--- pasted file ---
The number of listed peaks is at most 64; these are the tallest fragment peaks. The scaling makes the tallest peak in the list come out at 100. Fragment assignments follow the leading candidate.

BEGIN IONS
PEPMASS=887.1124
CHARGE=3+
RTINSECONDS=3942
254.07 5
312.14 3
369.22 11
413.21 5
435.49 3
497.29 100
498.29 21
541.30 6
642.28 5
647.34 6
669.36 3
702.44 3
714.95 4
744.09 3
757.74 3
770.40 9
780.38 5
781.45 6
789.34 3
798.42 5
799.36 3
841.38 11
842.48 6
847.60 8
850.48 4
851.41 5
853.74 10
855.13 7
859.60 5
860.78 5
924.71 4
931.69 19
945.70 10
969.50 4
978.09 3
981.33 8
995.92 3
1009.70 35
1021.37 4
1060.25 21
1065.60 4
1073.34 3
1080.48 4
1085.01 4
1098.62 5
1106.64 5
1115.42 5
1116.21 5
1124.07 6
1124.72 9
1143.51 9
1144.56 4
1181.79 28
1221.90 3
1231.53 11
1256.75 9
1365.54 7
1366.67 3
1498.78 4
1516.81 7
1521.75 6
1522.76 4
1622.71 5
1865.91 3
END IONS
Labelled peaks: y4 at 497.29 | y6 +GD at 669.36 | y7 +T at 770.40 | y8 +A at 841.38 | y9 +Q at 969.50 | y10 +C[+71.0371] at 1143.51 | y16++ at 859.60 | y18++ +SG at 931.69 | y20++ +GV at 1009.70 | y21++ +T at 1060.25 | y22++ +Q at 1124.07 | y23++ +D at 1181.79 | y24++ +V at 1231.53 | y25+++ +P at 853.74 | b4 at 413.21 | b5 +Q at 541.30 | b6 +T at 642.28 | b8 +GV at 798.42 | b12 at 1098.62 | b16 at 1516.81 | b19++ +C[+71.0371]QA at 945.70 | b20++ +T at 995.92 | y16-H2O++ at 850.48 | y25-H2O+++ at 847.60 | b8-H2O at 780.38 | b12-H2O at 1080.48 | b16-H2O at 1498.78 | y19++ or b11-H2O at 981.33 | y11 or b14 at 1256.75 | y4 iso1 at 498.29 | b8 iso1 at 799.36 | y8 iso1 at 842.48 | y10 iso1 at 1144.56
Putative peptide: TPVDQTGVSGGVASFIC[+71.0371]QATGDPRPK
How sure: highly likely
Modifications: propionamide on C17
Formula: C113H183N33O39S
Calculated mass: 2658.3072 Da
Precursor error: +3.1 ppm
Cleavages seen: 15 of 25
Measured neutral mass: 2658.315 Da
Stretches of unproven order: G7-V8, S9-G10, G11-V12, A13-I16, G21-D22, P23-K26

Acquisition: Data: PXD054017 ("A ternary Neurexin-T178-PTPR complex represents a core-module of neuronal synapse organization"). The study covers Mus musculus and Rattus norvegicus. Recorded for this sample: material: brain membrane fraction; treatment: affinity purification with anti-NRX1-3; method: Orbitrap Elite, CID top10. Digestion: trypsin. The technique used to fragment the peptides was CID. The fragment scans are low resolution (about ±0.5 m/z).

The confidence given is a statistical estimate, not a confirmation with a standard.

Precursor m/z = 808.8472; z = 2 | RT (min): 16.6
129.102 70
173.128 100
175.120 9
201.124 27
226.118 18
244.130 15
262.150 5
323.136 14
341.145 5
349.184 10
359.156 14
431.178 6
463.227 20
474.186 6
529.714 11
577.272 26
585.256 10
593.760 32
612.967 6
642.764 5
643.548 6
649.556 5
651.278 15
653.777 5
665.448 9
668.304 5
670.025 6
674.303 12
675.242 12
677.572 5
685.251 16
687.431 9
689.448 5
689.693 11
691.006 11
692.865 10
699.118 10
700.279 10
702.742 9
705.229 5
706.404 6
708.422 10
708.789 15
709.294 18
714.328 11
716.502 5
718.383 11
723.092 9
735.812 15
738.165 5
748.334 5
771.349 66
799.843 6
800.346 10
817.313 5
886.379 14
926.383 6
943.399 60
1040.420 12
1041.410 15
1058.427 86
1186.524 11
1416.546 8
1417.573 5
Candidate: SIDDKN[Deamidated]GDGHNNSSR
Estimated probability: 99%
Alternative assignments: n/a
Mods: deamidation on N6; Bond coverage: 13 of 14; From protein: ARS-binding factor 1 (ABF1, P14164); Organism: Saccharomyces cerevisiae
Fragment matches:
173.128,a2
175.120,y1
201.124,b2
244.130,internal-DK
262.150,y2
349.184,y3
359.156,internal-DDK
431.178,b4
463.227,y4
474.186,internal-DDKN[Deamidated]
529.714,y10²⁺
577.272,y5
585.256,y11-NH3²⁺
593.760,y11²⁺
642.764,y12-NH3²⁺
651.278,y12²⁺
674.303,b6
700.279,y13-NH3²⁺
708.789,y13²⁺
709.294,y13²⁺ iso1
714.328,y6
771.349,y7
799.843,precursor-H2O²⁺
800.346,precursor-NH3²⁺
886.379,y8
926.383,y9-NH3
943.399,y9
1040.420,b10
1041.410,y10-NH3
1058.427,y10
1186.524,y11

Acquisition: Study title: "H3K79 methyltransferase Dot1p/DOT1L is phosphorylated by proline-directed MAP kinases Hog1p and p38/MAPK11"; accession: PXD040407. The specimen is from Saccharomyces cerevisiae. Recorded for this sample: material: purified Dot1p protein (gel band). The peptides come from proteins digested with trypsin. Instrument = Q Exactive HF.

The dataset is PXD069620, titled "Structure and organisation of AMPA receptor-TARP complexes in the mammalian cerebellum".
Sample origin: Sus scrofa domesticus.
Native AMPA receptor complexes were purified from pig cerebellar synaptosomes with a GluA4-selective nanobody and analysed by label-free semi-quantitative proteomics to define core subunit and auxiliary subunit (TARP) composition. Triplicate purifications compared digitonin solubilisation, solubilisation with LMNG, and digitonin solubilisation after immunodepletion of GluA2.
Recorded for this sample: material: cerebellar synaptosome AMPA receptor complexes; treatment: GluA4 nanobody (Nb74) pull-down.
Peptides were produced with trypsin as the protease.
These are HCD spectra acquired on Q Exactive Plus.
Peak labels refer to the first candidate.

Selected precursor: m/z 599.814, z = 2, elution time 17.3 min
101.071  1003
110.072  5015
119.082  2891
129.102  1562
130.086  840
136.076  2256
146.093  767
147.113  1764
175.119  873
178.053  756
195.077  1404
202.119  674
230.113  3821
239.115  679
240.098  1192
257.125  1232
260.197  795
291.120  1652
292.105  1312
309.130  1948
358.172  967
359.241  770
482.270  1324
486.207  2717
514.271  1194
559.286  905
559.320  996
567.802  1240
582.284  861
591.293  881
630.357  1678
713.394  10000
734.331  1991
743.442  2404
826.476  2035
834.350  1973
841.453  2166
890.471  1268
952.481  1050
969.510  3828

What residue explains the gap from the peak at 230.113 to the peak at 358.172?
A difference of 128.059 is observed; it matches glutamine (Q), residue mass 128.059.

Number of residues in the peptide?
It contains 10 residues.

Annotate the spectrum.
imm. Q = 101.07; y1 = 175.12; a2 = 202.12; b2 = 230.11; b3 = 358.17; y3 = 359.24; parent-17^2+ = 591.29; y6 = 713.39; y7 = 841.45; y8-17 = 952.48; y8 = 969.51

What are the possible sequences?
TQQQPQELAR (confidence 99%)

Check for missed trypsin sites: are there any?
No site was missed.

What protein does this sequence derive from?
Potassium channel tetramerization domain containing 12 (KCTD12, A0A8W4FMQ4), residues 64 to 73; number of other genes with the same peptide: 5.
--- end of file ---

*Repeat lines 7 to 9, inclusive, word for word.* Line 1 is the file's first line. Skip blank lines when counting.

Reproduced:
312.14 3
369.22 11
413.21 5